System Restore is a key computer recovery tool. If you’re experiencing a problem with your Windows computer, System Restore can help you roll back system files, program files, and registry information to a previous state. If these files have been corrupted or damaged, System Restore will replace them with good ones, solving your problem.
System Restore is an excellent tool for many of those unexpected issues. But what about those times when System Restore itself throws up an error message or doesn’t actually fix anything? With a little prior planning, you can ensure System Restore will always have your back in times of need.
1. Try an Alternative System Restore Point
First, try another System Restore point. Something may have corrupted the default restore point during the store process and, as such, won’t boot. Using an alternative point works for a wide range of restore issues.
Type recovery in the Start Menu search bar and select the best match. Select Open System Restore. As you can see in the image below, I only have one System Restore point, meaning I could run into some trouble if this one throws up any issues.
However, if your System Restore window has more than one point to choose from, select one before the most recent. You may have to click Show more restore points (not shown above) to see all of your backups. After selecting a restore point, press Next, and follow the on-screen instructions.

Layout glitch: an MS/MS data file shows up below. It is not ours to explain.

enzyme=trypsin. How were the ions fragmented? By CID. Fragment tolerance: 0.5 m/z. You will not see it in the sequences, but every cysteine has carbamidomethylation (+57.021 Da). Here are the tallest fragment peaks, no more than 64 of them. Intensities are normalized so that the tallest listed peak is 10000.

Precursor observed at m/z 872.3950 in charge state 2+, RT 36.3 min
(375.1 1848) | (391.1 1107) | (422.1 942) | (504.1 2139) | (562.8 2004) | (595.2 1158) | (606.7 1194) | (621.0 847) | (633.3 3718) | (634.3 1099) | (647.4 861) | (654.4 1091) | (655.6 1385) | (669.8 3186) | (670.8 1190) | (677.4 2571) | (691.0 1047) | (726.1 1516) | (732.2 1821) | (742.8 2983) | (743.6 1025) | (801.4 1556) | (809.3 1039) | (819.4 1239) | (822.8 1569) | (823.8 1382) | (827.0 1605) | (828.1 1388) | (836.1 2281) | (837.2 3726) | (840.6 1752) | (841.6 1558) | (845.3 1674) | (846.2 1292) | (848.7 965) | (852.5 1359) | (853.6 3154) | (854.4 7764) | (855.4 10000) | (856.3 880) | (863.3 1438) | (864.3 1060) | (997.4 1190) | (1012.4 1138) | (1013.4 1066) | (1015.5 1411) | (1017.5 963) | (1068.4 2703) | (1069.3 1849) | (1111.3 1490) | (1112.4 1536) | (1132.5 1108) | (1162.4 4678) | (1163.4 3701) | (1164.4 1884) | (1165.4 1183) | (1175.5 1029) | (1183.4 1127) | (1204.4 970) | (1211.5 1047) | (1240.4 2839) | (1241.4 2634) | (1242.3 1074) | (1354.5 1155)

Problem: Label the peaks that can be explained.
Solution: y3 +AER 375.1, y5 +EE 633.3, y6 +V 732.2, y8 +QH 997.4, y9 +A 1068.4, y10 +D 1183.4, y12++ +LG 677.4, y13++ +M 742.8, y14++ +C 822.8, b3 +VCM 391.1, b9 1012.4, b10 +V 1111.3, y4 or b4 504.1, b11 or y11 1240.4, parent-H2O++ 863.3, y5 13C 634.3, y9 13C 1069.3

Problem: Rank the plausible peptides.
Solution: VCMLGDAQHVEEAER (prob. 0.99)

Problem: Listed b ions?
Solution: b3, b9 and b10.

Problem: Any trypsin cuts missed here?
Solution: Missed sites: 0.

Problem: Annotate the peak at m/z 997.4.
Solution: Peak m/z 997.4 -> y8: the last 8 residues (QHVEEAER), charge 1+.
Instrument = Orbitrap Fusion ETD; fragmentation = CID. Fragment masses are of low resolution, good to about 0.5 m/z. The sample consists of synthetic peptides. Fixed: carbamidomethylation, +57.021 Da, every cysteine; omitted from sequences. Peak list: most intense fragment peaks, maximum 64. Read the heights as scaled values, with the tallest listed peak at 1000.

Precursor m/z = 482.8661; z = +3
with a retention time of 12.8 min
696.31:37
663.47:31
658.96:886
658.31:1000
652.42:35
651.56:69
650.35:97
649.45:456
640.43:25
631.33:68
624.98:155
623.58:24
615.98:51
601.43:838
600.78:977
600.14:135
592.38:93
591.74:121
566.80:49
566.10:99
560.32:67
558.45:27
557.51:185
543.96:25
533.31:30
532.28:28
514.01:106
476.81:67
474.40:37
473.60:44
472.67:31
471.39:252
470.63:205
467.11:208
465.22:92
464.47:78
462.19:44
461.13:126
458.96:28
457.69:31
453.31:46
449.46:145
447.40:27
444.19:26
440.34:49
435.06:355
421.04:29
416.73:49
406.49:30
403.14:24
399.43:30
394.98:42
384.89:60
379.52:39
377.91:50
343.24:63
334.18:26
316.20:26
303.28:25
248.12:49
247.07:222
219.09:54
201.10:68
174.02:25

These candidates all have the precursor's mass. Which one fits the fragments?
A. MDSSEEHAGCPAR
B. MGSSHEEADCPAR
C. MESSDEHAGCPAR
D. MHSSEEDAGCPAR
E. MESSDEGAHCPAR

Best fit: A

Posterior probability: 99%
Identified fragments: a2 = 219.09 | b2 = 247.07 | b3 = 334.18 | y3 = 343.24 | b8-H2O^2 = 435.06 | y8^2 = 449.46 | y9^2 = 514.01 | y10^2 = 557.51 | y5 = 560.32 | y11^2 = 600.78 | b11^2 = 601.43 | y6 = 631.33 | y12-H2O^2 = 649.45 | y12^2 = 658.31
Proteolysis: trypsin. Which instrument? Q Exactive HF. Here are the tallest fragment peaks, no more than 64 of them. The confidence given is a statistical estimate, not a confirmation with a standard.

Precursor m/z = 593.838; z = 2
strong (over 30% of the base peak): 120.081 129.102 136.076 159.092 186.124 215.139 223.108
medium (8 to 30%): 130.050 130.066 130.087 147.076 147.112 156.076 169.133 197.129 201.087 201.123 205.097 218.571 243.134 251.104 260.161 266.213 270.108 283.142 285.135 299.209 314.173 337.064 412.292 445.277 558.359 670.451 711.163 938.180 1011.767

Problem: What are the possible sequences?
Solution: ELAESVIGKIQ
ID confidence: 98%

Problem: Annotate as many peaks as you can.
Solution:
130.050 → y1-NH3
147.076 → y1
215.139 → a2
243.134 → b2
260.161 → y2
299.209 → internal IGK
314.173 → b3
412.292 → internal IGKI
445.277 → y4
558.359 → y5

Ideally, this will solve your problem. However, if you see an error message, or if System Restore performs a restore operation that doesn’t solve your problem, please continue reading the next section.
2. Run System Restore From Safe Mode
Your first port of call should be Safe Mode. Safe Mode is a lifesaver in many situations. Unlike the regular boot process, Safe Mode loads a limited range of drivers and files. Problems encountered while running System Restore are usually alleviated by trying again in Safe Mode.
Booting Into Safe Mode in Windows 8, 8.1, and 10
First, we need to boot into Safe Mode on Windows 10. There are three easy ways to do this:
- Head to Settings > Update & security > Recovery. Under Advanced start-up, select Restart now. This will reboot your system into the Advanced Start-up settings menu. From there, select Troubleshoot > Advanced options > Startup Settings > Restart. On restart, you’ll see a list of options. Select 4 or F4 to boot your PC into Safe Mode (choose 5 or F5 for Safe Mode with Networking).
- Press Windows Key + R to open Run. Type msconfig and press Enter. Open the Boot tab. Check the box alongside Safe Mode. If you require Networking, select it from beneath. Once you hit Apply, and close the System Configuration window, you’ll receive a prompt to Restart your system. (Note that your system will continually boot into Safe Mode unless you uncheck the System Configuration option. Repeat the same process within Safe Mode once you’re sure you’ve fixed the issue.)